The mitochondrial-lysosomal axis theory of aging: accumulation of damaged mitochondria as a result of imperfect autophagocytosis.

@article{Brunk2002TheMA,
  title={The mitochondrial-lysosomal axis theory of aging: accumulation of damaged mitochondria as a result of imperfect autophagocytosis.},
  author={U. Brunk and A. Terman},
  journal={European journal of biochemistry},
  year={2002},
  volume={269 8},
  pages={
          1996-2002
        }
}
Cellular manifestations of aging are most pronounced in postmitotic cells, such as neurons and cardiac myocytes. Alterations of these cells, which are responsible for essential functions of brain and heart, are particularly important contributors to the overall aging process. Mitochondria and lysosomes of postmitotic cells suffer the most remarkable age-related alterations of all cellular organelles. Many mitochondria undergo enlargement and structural disorganization, while lysosomes, which… Expand
The lysosomal-mitochondrial axis theory of postmitotic aging and cell death.
TLDR
The mitochondrial-lysosomal axis theory of aging is proposed, according to which mitochondrial turnover progressively declines with age, resulting in decreased ATP production and increased oxidative damage. Expand
Mitochondrial turnover and aging of long-lived postmitotic cells: the mitochondrial-lysosomal axis theory of aging.
TLDR
In this review, the importance of crosstalk between mitochondria and lysosomes in aging is stressed and the slow accumulation of lipofuscin within lysOSomes seems to depress autophagy, resulting in reduced turnover of effective mitochondria. Expand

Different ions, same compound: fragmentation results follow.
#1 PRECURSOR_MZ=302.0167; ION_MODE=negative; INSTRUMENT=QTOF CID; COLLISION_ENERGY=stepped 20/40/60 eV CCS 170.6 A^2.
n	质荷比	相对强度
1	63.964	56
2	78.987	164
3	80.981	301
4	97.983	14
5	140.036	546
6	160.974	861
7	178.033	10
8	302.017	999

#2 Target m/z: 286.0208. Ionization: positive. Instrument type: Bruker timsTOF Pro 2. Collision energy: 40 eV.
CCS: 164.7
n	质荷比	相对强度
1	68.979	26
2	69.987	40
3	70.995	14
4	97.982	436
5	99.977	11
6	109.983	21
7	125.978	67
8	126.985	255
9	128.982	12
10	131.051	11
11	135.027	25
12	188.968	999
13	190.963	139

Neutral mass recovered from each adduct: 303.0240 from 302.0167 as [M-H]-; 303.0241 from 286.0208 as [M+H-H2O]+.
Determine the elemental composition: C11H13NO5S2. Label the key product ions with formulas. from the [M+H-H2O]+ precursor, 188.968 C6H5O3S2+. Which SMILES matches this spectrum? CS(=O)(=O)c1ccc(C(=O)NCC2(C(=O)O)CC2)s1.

The aging myocardium: roles of mitochondrial damage and lysosomal degradation.
TLDR
This work has shown that interrelated mitochondrial and lysosomal damage eventually results in functional failure and death of cardiac myocytes, which is an important contributor to overall mortality at old age. Expand
Mitochondrial recycling and aging of cardiac myocytes: the role of autophagocytosis
TLDR
It is tentatively concluded that large mitochondria selectively accumulate in aging post-mitotic cells because they are poorly autophagocytosed, and it is suggested that imperfect autophagic recycling of these critical organelles may underlie the progressive mitochondrial damage, which characterizes agingPost-Mitotic cells. Expand
Aging of Cardiac Myocytes in Culture: Oxidative Stress, Lipofuscin Accumulation, and Mitochondrial Turnover
TLDR
The results suggest that both lipofuscin accumulation and mitochondrial damage have common underlying mechanisms, likely including imperfect autophagy and ensuing lysosomal degradation of oxidatively damaged mitochondria and other organelles. Expand
Autophagy, organelles and ageing
TLDR
Lipofuscin deposition hampers autophagic mitochondrial turnover, promoting the accumulation of senescent mitochondria, which are deficient in ATP production but produce increased amounts of reactive oxygen species, and culminating in cell death. Expand
The Involvement of Lysosomes in Myocardial Aging and Disease
TLDR
Lysosomal destabilization is of importance in the induction and/or execution of programmed cell death (either classical apoptotic or autophagic), which is a common manifestation of myocardial aging and a variety of cardiac pathologies. Expand
Mitochondrial damage and intralysosomal degradation in cellular aging.
TLDR
Lipofuscin-loaded lysosomes, in turn, poorly turn over mitochondria that gradually leads to the overload of long-lived postmitotic cells with "garbage" material, decreased adaptability and eventual cell death. Expand
Catabolic Insufficiency and Aging
  • A. Terman
  • Biology, Medicine
  • Annals of the New York Academy of Sciences
  • 2006
TLDR
With advancing age, lipofuscin‐loaded lysosomes and defective mitochondria occupy increasingly larger parts of long‐lived postmitotic cells, leaving less and less capability for normal turnover and ATP production, finally resulting in cell death. Expand